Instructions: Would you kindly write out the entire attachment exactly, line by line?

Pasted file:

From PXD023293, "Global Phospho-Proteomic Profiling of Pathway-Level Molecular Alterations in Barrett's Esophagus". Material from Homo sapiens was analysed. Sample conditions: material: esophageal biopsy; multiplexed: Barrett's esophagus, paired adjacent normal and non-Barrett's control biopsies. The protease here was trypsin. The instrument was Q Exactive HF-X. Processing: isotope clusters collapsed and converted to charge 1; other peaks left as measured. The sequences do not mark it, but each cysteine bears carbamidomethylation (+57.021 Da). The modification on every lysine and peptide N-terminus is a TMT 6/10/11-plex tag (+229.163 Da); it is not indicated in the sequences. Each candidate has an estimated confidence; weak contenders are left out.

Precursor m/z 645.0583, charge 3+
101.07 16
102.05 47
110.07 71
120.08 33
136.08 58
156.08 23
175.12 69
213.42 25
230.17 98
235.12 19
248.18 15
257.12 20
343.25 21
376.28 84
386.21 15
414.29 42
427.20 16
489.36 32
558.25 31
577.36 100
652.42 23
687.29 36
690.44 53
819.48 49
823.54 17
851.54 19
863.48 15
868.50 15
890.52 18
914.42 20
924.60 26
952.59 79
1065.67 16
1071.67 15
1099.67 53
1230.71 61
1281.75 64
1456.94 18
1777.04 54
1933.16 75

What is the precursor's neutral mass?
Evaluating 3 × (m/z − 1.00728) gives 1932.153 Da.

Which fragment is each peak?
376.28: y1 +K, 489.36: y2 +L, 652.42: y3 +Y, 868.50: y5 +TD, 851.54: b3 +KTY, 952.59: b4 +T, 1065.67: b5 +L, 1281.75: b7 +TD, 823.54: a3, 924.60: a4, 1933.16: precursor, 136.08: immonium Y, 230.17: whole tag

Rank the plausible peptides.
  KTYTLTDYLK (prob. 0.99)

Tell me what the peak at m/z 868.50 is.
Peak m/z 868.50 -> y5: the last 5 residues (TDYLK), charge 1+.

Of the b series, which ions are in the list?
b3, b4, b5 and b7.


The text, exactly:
From PXD023293, "Global Phospho-Proteomic Profiling of Pathway-Level Molecular Alterations in Barrett's Esophagus". Material from Homo sapiens was analysed. Sample conditions: material: esophageal biopsy; multiplexed: Barrett's esophagus, paired adjacent normal and non-Barrett's control biopsies. The protease here was trypsin. The instrument was Q Exactive HF-X. Processing: isotope clusters collapsed and converted to charge 1; other peaks left as measured. The sequences do not mark it, but each cysteine bears carbamidomethylation (+57.021 Da). The modification on every lysine and peptide N-terminus is a TMT 6/10/11-plex tag (+229.163 Da); it is not indicated in the sequences. Each candidate has an estimated confidence; weak contenders are left out.

Precursor m/z 645.0583, charge 3+
101.07 16
102.05 47
110.07 71
120.08 33
136.08 58
156.08 23
175.12 69
213.42 25
230.17 98
235.12 19
248.18 15
257.12 20
343.25 21
376.28 84
386.21 15
414.29 42
427.20 16
489.36 32
558.25 31
577.36 100
652.42 23
687.29 36
690.44 53
819.48 49
823.54 17
851.54 19
863.48 15
868.50 15
890.52 18
914.42 20
924.60 26
952.59 79
1065.67 16
1071.67 15
1099.67 53
1230.71 61
1281.75 64
1456.94 18
1777.04 54
1933.16 75

What is the precursor's neutral mass?
Evaluating 3 × (m/z − 1.00728) gives 1932.153 Da.

Which fragment is each peak?
376.28: y1 +K, 489.36: y2 +L, 652.42: y3 +Y, 868.50: y5 +TD, 851.54: b3 +KTY, 952.59: b4 +T, 1065.67: b5 +L, 1281.75: b7 +TD, 823.54: a3, 924.60: a4, 1933.16: precursor, 136.08: immonium Y, 230.17: whole tag

Rank the plausible peptides.
  KTYTLTDYLK (prob. 0.99)

Tell me what the peak at m/z 868.50 is.
Peak m/z 868.50 -> y5: the last 5 residues (TDYLK), charge 1+.

Of the b series, which ions are in the list?
b3, b4, b5 and b7.